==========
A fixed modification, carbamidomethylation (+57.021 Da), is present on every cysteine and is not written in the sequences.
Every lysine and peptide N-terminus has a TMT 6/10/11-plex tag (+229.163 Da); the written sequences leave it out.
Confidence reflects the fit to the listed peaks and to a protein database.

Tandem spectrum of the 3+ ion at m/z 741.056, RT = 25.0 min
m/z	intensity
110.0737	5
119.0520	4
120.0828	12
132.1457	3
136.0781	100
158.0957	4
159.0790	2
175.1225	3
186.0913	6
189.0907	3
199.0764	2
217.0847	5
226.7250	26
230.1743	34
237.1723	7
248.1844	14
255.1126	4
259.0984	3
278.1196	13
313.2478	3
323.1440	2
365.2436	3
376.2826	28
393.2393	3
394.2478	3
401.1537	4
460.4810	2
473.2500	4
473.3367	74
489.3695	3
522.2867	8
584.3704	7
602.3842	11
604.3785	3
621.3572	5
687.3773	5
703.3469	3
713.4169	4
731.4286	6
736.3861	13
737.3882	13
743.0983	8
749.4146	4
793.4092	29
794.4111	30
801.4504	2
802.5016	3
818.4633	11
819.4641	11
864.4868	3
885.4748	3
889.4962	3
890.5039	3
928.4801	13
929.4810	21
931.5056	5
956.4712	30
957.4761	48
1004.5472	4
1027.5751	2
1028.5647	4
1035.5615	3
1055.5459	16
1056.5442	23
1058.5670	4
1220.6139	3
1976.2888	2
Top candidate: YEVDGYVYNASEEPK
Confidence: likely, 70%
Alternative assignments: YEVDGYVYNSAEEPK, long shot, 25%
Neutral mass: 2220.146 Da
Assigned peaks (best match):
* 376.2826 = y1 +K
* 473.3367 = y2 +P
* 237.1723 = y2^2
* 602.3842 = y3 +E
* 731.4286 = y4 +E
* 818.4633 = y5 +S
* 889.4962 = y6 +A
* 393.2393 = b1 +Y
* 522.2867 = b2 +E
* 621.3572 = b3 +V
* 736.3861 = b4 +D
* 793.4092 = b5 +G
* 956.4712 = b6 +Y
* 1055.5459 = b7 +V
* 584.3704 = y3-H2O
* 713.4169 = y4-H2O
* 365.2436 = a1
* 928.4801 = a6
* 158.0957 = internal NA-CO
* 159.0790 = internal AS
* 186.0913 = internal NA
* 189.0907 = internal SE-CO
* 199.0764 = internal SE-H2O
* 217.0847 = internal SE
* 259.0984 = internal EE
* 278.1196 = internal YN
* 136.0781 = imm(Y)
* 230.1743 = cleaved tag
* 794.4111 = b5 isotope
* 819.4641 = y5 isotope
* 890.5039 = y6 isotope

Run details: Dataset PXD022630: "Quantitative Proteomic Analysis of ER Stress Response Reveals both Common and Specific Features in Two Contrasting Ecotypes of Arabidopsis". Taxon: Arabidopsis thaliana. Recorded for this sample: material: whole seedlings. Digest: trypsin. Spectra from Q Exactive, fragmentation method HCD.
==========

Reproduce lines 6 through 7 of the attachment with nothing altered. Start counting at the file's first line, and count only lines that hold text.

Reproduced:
110.0737	5
119.0520	4